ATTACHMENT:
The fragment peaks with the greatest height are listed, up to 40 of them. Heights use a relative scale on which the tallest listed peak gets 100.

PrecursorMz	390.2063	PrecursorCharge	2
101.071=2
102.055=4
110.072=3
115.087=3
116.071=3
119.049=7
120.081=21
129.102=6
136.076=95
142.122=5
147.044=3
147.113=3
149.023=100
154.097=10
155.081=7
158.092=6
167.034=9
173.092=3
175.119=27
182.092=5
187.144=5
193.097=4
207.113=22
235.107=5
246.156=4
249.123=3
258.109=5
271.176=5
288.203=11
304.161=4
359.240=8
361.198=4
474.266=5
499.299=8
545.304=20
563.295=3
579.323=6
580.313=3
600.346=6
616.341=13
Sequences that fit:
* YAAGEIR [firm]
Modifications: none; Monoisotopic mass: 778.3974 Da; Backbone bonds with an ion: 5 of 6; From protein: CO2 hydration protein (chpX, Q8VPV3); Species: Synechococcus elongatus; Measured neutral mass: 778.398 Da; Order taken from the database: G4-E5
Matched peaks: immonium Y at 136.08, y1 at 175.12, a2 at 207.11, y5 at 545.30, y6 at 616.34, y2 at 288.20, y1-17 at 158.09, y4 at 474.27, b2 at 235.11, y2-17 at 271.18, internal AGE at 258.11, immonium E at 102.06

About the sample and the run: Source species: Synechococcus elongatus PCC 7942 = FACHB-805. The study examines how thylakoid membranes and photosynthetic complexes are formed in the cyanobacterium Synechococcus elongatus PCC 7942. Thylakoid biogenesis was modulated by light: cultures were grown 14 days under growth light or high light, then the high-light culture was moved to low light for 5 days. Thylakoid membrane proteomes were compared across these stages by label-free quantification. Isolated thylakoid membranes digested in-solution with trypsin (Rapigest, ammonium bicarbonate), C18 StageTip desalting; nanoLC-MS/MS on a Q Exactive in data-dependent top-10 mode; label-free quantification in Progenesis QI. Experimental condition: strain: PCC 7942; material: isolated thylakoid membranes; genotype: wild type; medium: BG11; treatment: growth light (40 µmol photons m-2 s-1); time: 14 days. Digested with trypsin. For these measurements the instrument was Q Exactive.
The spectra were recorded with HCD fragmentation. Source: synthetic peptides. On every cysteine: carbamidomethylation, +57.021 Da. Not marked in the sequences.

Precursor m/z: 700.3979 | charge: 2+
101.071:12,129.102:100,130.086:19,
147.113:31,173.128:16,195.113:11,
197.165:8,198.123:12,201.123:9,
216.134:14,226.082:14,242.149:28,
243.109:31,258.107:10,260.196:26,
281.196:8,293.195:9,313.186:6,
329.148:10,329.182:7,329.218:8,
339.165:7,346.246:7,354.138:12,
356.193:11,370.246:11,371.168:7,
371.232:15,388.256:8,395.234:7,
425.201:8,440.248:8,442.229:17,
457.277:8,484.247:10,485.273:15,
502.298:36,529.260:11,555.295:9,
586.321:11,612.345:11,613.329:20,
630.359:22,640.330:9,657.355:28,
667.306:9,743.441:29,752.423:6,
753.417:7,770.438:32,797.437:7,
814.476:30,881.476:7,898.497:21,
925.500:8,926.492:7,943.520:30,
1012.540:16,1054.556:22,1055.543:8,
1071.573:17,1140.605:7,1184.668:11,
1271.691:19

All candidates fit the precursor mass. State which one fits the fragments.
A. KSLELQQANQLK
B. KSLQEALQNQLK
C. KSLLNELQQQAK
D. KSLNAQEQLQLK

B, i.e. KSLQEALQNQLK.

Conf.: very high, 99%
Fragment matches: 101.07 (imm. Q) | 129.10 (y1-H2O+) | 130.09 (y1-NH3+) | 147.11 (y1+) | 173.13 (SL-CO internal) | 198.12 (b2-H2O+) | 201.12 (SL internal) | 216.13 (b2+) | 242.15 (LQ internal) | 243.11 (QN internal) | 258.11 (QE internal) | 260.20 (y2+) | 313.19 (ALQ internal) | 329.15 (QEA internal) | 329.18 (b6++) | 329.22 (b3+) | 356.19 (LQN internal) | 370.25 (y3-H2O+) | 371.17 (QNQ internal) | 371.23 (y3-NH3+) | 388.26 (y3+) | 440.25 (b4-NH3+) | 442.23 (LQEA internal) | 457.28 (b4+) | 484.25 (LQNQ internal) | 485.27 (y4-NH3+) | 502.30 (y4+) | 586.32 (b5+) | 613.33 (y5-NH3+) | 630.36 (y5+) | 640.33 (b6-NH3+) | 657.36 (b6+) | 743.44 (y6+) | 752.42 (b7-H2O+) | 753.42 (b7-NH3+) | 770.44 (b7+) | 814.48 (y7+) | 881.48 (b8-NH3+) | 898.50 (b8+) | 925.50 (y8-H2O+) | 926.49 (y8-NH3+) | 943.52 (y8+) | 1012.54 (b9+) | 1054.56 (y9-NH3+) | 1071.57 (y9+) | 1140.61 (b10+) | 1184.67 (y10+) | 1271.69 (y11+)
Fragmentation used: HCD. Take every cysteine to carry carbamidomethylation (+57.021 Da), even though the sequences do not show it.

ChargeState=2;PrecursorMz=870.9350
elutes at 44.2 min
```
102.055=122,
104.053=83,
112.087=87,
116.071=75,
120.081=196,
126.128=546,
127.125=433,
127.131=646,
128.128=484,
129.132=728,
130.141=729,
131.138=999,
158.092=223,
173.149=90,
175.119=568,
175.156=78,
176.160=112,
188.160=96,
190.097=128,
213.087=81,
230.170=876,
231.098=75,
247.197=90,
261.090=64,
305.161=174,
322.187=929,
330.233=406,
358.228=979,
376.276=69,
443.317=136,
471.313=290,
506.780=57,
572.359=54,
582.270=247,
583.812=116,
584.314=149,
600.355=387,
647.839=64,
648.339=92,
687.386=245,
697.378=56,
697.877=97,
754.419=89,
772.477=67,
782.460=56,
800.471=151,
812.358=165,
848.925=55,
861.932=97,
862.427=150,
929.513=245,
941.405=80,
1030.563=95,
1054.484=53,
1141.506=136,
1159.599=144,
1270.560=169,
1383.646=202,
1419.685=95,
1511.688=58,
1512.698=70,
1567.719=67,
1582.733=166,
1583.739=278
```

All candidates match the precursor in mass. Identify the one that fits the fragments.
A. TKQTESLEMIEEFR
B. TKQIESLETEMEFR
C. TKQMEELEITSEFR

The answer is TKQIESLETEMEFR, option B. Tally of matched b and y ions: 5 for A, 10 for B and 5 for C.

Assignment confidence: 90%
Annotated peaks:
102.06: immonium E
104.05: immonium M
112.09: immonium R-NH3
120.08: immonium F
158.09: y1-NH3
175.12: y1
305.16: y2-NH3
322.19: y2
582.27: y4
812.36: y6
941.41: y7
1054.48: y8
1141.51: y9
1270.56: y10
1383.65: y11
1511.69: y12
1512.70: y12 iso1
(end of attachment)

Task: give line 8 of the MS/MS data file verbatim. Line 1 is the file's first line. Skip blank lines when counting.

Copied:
119.049=7